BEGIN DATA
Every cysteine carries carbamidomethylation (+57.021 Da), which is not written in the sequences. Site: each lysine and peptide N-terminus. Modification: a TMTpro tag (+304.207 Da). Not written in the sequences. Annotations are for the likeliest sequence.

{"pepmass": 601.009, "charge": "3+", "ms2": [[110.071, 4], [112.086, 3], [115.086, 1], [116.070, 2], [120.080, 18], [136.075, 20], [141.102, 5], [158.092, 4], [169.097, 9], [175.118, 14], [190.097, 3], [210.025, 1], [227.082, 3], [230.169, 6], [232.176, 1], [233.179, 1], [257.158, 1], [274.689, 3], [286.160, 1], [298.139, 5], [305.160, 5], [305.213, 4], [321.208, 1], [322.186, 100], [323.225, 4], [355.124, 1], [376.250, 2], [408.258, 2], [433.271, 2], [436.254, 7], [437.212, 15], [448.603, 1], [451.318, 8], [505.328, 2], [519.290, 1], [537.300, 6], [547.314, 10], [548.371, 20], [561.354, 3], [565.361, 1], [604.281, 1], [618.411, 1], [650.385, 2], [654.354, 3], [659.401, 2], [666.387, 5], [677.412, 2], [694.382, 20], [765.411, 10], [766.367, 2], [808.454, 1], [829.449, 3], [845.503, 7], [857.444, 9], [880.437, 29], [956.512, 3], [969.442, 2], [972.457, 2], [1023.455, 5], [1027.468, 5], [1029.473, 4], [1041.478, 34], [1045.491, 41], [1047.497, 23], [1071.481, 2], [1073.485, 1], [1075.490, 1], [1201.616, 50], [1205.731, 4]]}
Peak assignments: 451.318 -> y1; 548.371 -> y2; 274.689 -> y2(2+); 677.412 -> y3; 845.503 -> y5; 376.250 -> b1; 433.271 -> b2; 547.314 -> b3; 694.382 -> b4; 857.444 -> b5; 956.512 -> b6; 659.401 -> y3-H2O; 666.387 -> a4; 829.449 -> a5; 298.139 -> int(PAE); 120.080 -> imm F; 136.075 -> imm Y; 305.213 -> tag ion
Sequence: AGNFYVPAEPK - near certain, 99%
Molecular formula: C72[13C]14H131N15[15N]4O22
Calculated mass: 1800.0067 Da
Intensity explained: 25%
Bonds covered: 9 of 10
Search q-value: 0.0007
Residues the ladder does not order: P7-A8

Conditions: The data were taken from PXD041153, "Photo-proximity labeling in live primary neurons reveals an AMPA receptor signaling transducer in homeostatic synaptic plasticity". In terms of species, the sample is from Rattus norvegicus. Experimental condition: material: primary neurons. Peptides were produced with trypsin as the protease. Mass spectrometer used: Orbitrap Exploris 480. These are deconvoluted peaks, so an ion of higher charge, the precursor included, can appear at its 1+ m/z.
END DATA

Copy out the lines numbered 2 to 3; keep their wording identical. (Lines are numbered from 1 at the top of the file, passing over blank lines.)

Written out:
{"pepmass": 601.009, "charge": "3+", "ms2": [[110.071, 4], [112.086, 3], [115.086, 1], [116.070, 2], [120.080, 18], [136.075, 20], [141.102, 5], [158.092, 4], [169.097, 9], [175.118, 14], [190.097, 3], [210.025, 1], [227.082, 3], [230.169, 6], [232.176, 1], [233.179, 1], [257.158, 1], [274.689, 3], [286.160, 1], [298.139, 5], [305.160, 5], [305.213, 4], [321.208, 1], [322.186, 100], [323.225, 4], [355.124, 1], [376.250, 2], [408.258, 2], [433.271, 2], [436.254, 7], [437.212, 15], [448.603, 1], [451.318, 8], [505.328, 2], [519.290, 1], [537.300, 6], [547.314, 10], [548.371, 20], [561.354, 3], [565.361, 1], [604.281, 1], [618.411, 1], [650.385, 2], [654.354, 3], [659.401, 2], [666.387, 5], [677.412, 2], [694.382, 20], [765.411, 10], [766.367, 2], [808.454, 1], [829.449, 3], [845.503, 7], [857.444, 9], [880.437, 29], [956.512, 3], [969.442, 2], [972.457, 2], [1023.455, 5], [1027.468, 5], [1029.473, 4], [1041.478, 34], [1045.491, 41], [1047.497, 23], [1071.481, 2], [1073.485, 1], [1075.490, 1], [1201.616, 50], [1205.731, 4]]}
Peak assignments: 451.318 -> y1; 548.371 -> y2; 274.689 -> y2(2+); 677.412 -> y3; 845.503 -> y5; 376.250 -> b1; 433.271 -> b2; 547.314 -> b3; 694.382 -> b4; 857.444 -> b5; 956.512 -> b6; 659.401 -> y3-H2O; 666.387 -> a4; 829.449 -> a5; 298.139 -> int(PAE); 120.080 -> imm F; 136.075 -> imm Y; 305.213 -> tag ion